EHS’s Bothersome Bathroom Burden



A student struggles to open a polluted and vandalized bathroom that is locked.


Asking students about their experience with the bathrooms at Edison High School is guaranteed to bring out disgust and groans. The pungent odor of vape, the sight of toilet paper strewn across the floor, and the shrieks of teenagers horsing around on toilet seats push students to find another restroom or avoid using one entirely. However, with restrictions surrounding the number of accessible bathrooms per period, students are limited to two options: Should they tolerate the unsanitary conditions and misbehavior of their classmates, or suppress their urges and endure discomfort in class?

Despite the administration restricting bathrooms to prevent loitering and vaping during class, many students attest to encountering unpleasant circumstances while using the facilities. Some admit to the bathrooms being “filthy and lacking supplies” while others complain, “there are always people hanging out and gossiping in the bathrooms. When I come in, they all stare at me, and it makes my bathroom experience uncomfortable”. While high school already represents the epitome of embarrassment and self consciousness, loitering cliques of teenagers serve to worsen this experience. Students lack privacy, often having to push past the crowd and ignore judgemental looks to use the sinks and toilets.

Locating an open bathroom is a stressful process, especially in the case of an emergency. Students typically make trips upstairs and downstairs to find an unlocked facility with hygienic conditions, but are inevitably forced to use the cafeteria bathrooms. Because they are one of the few that maintain availability, cafeteria bathrooms are filled with misbehaving teenagers, using the space to catch up with their friends while obstructing those trying to use the facility. Some utilize the restroom to eat their lunch, leaving leftover food scattered over the sink and opened ketchup packets smeared across the tiles. Besides contributing to the nauseating smell in the bathrooms, these adolescents show utter disrespect for students trying to use the space. Rather than treating the school restrooms as a public facility, several teenagers employ an entitled mindset, regarding the space as their personal playground. Without other options, students are expected to avert their gaze and limit time in the restroom. Some avoid the experience entirely and steer clear of the school facilities.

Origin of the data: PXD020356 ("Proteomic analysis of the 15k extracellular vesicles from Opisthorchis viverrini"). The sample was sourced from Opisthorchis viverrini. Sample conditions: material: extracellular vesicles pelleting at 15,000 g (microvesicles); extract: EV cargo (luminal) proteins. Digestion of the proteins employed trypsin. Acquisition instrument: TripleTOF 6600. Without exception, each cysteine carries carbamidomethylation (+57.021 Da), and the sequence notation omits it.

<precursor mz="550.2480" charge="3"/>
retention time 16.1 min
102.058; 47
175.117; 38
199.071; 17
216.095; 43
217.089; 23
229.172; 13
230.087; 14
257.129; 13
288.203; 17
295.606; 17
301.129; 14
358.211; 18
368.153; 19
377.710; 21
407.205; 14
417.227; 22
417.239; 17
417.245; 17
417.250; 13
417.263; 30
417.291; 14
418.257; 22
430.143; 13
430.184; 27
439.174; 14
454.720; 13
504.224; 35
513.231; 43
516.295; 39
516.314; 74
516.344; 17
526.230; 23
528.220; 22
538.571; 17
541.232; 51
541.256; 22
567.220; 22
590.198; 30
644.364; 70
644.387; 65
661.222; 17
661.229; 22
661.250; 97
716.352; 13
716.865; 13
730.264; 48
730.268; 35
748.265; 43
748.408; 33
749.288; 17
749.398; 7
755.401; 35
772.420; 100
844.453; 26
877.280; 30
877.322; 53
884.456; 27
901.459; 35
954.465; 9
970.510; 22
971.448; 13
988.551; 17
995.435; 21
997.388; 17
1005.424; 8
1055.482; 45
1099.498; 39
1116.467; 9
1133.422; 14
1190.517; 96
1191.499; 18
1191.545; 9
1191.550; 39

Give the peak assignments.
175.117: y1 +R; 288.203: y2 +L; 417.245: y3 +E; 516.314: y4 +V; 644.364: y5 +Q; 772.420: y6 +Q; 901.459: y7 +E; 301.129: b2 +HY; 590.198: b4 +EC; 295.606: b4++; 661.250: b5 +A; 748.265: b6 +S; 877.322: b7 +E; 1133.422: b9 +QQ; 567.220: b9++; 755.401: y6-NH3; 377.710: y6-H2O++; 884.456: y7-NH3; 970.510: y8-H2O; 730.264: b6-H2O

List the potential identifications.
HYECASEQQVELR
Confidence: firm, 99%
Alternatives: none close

By refraining from bathroom trips during the school day, students are prone to health risks such as urinary tract infections and long-term kidney failure. Dr. Bandukwala, a urologist at Piedmont Healthcare, also suggests the possibility of “urinary incontinence or poor bladder emptying”. By leaving one bathroom open during a period, students have no choice but to go back to class when the stalls are preoccupied with loitering adolescents. Students are also neglected the option to use the restroom ten minutes after class starts and before class ends. They are typically asked to wait until ten minutes have passed, so the administration can prevent teenagers from loitering during passing, and so students listen to the most important parts of instruction. However, this rule forces students to ignore their bodies’ needs for a few moments of teachers’ directions and sacrifice their health because of their classmates’ misbehavior. Not only could the discomfort interfere with their attention in class, but they are likely to experience infections and detrimental conditions. 

Access to facilities for girls is especially important, as they do not control when their menstrual cycle occurs. Girls need a sense of security, knowing there is a close, available bathroom in case of emergency. Changing sanitary products every three to four hours is a recommended practice for hygiene, if not a necessity, but the process of locating a bathroom twice during the school day is already a stressful endeavor. Some bathrooms containing sanitary product dispensers also remain locked during the day, making it difficult for female students to rely on the school’s provision of pads and tampons. Girls that cannot afford sanitary products, or simply forgot them, have to go to the nurse, and then find an open restroom, which means missing an ample amount of class time. Whereas young women could purchase sanitary products and change them in one restroom, keeping a limited number of facilities accessible extends the effort and is wasteful of school hours.